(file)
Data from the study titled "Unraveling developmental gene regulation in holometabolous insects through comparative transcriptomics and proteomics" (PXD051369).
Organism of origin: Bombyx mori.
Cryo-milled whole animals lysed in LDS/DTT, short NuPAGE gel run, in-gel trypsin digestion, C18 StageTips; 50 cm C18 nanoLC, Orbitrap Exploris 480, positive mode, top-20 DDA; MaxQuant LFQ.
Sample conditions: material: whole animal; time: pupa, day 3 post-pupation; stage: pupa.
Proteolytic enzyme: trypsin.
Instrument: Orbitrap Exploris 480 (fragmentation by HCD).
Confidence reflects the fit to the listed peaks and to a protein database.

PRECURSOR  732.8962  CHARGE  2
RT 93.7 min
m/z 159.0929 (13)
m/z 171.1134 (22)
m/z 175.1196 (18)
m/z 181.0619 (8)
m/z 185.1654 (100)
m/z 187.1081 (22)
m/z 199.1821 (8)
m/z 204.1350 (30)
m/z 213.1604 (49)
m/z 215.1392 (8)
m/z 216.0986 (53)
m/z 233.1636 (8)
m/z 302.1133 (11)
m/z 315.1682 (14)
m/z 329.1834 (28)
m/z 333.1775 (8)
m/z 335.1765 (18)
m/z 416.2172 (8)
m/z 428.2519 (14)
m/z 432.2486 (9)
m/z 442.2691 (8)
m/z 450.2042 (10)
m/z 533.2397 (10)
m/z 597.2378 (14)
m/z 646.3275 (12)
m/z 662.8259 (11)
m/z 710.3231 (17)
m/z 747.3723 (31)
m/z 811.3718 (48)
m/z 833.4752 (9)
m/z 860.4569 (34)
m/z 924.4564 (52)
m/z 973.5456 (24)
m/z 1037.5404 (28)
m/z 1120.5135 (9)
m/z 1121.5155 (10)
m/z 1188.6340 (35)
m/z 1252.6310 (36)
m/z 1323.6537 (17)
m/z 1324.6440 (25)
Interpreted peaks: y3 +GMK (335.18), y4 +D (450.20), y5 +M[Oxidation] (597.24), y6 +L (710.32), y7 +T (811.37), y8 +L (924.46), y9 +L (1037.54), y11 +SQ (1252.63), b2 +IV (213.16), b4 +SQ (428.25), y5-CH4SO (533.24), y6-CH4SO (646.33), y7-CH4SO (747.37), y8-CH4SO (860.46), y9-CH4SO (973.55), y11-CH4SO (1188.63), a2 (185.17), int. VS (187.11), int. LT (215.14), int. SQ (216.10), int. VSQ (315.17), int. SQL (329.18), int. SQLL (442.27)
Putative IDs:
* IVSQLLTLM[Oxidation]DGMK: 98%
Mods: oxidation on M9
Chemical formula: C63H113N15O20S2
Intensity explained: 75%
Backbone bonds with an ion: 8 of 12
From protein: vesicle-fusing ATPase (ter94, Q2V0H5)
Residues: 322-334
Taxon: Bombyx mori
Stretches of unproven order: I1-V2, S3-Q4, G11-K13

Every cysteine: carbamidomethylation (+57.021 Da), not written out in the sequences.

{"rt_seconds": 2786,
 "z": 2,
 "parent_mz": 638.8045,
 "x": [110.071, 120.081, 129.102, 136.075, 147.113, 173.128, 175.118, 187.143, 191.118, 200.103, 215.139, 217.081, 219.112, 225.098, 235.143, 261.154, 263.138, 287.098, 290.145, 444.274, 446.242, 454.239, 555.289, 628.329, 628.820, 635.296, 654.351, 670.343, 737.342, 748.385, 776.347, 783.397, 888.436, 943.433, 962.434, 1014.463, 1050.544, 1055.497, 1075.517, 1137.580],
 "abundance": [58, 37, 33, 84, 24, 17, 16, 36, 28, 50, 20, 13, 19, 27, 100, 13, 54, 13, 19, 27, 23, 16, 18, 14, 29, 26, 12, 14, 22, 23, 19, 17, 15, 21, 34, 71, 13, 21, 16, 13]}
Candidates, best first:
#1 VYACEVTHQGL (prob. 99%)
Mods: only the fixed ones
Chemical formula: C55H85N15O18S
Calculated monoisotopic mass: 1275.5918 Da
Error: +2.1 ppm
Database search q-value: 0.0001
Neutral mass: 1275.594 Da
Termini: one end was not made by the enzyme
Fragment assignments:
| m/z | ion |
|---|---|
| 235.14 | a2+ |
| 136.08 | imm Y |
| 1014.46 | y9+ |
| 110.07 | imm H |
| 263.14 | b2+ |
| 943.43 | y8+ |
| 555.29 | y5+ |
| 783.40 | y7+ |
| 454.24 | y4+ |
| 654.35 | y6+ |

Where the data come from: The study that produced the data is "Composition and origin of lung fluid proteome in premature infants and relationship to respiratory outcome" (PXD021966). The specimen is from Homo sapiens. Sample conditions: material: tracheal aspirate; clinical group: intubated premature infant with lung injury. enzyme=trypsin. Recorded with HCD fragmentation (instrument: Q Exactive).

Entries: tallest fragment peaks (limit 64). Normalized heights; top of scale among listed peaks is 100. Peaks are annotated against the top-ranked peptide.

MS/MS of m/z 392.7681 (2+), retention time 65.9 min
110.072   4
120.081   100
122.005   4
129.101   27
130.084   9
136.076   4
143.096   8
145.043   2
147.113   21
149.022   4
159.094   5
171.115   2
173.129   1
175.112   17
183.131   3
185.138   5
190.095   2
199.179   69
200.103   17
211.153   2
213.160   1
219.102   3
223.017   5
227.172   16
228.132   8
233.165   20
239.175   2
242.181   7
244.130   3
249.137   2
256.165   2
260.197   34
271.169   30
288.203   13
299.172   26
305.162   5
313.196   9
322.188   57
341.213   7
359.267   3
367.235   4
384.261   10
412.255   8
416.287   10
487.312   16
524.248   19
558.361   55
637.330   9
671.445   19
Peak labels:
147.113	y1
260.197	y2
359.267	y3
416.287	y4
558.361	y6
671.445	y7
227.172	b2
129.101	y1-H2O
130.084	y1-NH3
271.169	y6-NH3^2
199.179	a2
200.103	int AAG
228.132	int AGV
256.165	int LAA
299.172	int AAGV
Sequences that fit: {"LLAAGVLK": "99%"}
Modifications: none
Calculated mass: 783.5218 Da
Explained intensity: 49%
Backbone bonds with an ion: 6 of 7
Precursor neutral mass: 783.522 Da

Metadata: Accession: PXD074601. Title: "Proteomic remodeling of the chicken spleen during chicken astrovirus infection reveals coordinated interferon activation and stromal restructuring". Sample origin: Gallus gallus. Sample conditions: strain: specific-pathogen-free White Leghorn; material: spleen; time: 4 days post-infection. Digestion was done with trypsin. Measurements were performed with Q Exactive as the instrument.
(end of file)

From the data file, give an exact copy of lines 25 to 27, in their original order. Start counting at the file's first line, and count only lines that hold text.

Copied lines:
m/z 333.1775 (8)
m/z 335.1765 (18)
m/z 416.2172 (8)